School Of Un-Learning

“When you step away from the pre-packaged structure of traditional education, you’ll discover that there are many more ways to learn outside school than within.”

“The present education system is the trampling of the herd,” legendary architect Frank Lloyd Wright once lamented in 1956. Half a century later, I started eFiction India in large part out of frustration and disappointment with my trampling experience of our culturally fetishised ‘Ivy League education’. I found myself intellectually and creatively unstimulated by the industrialised model of the large lecture hall, the PowerPoint presentations, the standardised tests assessing my rote memorisation of facts rather than my ability to transmute that factual knowledge into a pattern-recognition mechanism that connects different disciplines to cultivate wisdom about how the world works and a moral lens on how it should work. So eFiction India became the record of my alternative learning, of that cross-disciplinary curiosity that took me from art to psychology to history to science, by way of the myriad pieces of knowledge I discovered – and connected – on my own. I didn’t live up to the entrepreneurial ideal of the college drop-out and begrudgingly graduated “with honors”, but refused to go to my own graduation and decided never to go back to school. Years later, I’ve learned more in the course of writing and researching the thousands of articles to date than in all the years of my formal education combined.

So, when I found out that writer Kio Stark was crowdfunding a book that would serve as a manifesto for learning outside formal education, I eagerly chipped in. In April, Don’t Go Back to School: A Handbook for Learning Anything got out and is everything I could’ve wished for when I was in college, an essential piece of cultural literacy, at once tantalising and practically grounded assurance that success doesn’t lie at the end of a single highway but is sprinkled along a thousand alternative paths. Stark describes it as “a radical project, the opposite of reform… not about fixing school [but] about transforming learning – and making traditional school one among many options rather than the only option.” Through a series of interviews with independent learners who have reached success and happiness in fields as diverse as journalism, illustration and molecular biology, Stark – who herself dropped out of a graduate program at Yale, despite being offered a prestigious fellowship – cracks open the secret to defining your own success and finding your purpose outside the factory model of formal education. She notes the patterns that emerge:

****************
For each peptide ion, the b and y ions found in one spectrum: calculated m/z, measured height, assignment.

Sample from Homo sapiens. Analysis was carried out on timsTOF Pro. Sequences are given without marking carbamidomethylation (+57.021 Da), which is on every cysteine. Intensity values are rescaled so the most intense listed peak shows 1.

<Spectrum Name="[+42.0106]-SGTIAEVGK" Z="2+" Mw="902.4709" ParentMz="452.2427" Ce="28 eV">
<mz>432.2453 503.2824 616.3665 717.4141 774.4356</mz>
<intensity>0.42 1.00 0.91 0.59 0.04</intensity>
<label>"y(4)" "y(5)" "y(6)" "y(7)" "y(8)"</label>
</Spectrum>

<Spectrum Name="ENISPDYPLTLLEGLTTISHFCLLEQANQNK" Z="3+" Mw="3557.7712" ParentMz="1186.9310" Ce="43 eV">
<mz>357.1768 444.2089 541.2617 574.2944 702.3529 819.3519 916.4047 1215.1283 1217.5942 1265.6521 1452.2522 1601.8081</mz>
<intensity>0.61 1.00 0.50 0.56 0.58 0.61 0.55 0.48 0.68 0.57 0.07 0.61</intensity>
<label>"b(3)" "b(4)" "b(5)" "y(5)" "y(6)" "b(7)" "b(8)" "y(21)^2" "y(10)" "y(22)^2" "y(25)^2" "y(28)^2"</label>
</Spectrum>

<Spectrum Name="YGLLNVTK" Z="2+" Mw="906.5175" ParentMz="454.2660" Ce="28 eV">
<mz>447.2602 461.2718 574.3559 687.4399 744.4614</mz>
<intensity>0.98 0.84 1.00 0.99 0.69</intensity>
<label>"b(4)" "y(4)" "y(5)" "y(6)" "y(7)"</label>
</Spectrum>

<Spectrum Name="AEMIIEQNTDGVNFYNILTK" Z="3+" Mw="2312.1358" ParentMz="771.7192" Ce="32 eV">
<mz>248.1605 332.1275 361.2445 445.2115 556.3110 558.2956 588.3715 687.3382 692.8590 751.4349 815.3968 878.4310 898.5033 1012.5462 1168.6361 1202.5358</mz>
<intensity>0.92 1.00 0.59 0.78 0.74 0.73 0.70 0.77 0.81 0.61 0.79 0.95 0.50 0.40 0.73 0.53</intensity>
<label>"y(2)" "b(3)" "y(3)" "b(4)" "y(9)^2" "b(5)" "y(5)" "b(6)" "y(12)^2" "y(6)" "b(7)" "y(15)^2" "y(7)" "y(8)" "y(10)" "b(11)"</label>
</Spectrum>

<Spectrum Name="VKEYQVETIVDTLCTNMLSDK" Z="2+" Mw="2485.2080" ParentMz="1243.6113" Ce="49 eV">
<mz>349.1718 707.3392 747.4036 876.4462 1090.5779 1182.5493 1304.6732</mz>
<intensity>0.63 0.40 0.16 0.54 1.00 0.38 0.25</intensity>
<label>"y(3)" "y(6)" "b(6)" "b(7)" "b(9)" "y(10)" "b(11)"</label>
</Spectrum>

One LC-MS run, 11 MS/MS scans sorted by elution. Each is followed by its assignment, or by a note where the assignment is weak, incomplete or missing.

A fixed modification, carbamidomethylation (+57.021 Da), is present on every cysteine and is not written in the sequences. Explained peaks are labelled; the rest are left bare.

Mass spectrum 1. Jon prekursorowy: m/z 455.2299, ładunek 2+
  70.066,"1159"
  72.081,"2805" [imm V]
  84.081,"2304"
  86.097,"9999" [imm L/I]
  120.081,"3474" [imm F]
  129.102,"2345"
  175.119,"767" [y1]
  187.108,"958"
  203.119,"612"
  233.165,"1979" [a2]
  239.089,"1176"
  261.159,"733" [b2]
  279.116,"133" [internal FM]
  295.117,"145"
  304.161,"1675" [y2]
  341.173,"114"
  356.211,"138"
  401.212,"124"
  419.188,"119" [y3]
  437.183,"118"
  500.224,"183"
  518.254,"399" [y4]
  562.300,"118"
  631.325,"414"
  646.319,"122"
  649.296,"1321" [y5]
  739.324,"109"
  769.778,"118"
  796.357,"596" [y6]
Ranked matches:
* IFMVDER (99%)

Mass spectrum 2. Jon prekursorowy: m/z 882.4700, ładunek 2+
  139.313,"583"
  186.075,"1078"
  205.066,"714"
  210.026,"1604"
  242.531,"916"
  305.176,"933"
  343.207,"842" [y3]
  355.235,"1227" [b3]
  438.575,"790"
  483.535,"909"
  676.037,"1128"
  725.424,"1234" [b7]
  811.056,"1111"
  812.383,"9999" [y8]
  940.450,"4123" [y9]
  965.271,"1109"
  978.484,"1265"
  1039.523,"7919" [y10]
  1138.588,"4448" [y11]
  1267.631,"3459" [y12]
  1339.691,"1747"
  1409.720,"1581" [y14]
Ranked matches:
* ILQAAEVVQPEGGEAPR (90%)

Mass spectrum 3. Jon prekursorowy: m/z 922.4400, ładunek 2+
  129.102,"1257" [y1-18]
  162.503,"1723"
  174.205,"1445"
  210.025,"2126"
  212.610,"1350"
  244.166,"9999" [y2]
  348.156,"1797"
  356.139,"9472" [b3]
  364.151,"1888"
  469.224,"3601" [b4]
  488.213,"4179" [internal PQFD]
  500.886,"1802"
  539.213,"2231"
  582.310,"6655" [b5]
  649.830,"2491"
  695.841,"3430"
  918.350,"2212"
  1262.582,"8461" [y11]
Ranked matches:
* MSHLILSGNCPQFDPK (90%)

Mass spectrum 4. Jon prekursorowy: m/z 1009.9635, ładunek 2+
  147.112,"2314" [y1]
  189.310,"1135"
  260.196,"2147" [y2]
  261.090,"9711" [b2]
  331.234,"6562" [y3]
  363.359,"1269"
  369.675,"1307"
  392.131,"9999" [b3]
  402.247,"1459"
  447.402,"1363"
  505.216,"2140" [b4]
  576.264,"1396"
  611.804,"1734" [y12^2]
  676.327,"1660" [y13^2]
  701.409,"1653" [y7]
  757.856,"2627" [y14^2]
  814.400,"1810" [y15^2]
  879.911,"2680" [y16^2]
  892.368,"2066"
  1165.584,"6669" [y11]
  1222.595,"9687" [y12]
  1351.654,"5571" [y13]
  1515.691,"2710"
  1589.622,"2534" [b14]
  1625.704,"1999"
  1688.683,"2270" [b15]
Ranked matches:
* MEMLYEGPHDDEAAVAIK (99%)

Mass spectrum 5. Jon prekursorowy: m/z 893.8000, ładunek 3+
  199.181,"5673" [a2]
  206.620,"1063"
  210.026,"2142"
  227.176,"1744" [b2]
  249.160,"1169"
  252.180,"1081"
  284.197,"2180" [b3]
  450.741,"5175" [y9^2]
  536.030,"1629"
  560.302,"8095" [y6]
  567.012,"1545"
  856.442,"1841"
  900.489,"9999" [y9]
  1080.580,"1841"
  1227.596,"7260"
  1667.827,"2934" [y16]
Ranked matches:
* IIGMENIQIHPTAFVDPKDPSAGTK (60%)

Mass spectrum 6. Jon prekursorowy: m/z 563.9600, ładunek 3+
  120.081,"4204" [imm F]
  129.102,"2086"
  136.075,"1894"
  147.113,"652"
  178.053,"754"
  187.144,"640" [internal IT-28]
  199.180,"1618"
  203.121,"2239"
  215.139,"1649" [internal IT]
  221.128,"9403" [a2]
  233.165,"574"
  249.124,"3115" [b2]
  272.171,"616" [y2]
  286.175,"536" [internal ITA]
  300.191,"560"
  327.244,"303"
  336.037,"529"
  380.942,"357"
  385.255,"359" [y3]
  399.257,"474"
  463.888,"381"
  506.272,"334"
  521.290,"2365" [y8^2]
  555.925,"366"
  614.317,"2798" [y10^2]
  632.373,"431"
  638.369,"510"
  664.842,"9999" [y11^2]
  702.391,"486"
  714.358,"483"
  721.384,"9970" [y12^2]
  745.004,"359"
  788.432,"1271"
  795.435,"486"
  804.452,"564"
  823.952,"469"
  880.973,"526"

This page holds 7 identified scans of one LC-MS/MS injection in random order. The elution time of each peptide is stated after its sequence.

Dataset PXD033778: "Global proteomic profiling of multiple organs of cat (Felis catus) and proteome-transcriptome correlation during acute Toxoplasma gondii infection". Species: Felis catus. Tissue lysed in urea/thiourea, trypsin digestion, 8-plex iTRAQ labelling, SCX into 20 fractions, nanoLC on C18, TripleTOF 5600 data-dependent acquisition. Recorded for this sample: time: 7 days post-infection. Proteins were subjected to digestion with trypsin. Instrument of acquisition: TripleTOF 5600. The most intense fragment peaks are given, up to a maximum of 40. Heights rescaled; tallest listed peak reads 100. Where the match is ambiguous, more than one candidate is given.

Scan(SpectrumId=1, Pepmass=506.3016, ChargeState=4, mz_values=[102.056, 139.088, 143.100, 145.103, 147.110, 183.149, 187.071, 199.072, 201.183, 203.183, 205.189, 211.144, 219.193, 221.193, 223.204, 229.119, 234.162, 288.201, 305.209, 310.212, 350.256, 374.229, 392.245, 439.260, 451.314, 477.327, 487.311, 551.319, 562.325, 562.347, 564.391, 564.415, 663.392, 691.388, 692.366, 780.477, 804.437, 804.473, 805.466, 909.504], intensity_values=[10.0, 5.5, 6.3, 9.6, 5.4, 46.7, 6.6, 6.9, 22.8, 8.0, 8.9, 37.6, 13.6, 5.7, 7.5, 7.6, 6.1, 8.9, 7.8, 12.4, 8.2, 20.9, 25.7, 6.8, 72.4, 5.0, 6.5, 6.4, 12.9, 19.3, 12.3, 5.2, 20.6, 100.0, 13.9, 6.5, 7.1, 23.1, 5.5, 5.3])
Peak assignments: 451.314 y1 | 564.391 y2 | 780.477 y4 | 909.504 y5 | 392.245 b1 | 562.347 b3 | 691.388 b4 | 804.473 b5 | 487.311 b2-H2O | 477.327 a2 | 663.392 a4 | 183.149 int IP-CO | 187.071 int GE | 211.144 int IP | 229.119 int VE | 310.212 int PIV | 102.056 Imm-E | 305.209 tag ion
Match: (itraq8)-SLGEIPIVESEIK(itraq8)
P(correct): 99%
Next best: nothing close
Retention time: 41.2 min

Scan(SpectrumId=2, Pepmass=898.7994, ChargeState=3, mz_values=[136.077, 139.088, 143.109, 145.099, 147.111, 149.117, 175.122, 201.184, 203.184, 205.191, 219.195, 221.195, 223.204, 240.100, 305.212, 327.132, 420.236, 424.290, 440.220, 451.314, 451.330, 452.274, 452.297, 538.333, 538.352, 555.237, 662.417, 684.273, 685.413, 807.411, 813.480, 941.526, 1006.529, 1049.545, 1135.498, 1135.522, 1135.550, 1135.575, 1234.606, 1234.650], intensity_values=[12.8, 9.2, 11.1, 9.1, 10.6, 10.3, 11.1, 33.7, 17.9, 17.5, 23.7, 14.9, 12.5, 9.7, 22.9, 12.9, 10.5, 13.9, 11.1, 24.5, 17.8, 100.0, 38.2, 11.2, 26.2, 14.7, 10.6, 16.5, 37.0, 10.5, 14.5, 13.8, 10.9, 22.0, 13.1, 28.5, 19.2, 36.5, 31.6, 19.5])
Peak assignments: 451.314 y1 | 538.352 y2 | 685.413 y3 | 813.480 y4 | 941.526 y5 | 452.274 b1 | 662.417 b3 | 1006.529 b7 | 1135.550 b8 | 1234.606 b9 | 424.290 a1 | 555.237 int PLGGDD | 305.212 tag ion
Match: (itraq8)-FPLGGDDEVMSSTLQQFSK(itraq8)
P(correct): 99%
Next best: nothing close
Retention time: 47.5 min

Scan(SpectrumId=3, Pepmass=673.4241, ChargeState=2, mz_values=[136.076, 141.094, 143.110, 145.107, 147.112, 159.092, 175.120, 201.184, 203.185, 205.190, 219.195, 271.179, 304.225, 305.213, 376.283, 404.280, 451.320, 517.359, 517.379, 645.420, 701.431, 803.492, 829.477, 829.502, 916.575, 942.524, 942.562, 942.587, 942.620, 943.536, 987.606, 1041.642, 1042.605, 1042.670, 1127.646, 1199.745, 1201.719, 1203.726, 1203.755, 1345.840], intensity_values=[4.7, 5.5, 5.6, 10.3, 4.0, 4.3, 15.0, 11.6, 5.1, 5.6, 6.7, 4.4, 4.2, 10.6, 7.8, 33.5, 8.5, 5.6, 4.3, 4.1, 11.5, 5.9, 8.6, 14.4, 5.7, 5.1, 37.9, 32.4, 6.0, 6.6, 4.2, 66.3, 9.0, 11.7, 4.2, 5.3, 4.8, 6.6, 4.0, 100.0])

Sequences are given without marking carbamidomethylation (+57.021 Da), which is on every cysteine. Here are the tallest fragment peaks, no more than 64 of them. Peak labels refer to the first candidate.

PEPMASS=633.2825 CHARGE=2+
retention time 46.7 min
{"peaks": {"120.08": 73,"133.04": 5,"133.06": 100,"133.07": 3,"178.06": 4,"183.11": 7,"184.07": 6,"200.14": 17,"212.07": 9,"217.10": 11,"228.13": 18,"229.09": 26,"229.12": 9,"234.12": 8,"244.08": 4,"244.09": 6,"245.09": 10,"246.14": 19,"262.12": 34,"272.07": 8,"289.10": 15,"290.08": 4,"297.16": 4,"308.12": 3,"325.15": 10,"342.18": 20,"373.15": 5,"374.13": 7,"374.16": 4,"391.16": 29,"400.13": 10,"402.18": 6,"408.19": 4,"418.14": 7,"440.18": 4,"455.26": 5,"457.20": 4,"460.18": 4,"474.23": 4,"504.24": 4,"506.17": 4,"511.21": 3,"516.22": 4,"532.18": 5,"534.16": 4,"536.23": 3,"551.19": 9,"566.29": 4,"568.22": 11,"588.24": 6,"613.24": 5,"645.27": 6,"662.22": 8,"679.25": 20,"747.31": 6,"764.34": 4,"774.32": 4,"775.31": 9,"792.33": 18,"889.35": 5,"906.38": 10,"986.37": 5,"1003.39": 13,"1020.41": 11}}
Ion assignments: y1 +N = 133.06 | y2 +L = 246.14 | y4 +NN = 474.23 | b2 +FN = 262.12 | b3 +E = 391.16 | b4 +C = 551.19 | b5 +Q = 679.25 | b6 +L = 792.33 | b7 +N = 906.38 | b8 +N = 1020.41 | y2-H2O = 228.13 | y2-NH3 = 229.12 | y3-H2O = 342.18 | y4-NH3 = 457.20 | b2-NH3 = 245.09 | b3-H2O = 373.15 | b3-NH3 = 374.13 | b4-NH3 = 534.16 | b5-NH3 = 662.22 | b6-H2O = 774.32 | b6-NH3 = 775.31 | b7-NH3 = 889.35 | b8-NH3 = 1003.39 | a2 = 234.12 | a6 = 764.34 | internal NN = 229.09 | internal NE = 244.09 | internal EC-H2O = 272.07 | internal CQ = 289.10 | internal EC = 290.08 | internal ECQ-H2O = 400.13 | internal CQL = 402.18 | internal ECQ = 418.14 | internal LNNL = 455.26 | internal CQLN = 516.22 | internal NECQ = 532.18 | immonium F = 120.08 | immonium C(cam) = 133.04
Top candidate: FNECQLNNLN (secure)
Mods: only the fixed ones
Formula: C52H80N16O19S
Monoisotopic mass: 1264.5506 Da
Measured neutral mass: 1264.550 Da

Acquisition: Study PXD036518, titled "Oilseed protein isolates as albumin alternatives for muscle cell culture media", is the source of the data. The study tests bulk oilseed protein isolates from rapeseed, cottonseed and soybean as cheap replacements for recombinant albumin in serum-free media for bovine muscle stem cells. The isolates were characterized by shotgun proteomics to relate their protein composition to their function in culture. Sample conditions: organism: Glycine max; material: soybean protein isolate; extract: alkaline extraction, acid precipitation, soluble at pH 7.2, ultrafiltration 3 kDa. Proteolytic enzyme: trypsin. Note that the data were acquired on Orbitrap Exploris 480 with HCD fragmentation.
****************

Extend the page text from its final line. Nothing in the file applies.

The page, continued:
“People who forgo school build their own infrastructures. They create and borrow and reinvent the best that formal schooling has to offer, and they leave the worst behind. That buys them the freedom to learn on their own terms. … From their stories, you’ll see that when you step away from the pre-packaged structure of traditional education, you’ll discover that there are many more ways to learn outside school than within.”

Reflecting on her own exit from academia, Stark articulates a much more broadly applicable insight:

“A gracefully executed quit is a beautiful thing, opening up more doors than it closes.”

But despite discovering in dismay that “liberal arts graduate school is professional school for professors”, which she had no interest in becoming, Stark did learn something immensely valuable from her third year of independent study, during which she read about 200 books of her own choosing:

“I learned how to teach myself. I had to make my own reading lists for the exams, which meant I learned how to take a subject I was interested in and make myself a map for learning it.”

The interviews revealed four key common tangents: learning is collaborative rather than done alone; the importance of academic credentials in many professions is declining; the most fulfilling learning tends to take place outside of school; and those happiest about learning are those who learn out of intrinsic motivation rather than in pursuit of extrinsic rewards. The first of these insights, of course, appears on the surface to contradict the very notion of “independent learning”, but Stark offers an eloquent semantic caveat:

“Independent learning suggests ideas such as ‘self-taught’, or ‘autodidact’. These imply that independence means working solo. But that’s just not how it happens. People don’t learn in isolation. When I talk about independent learners, I don’t mean people learning alone. I’m talking about learning that happens independent of schools… Anyone who really wants to learn without school has to find other people to learn with and from. That’s the open secret of learning outside of school. It’s a social act. Learning is something we do together.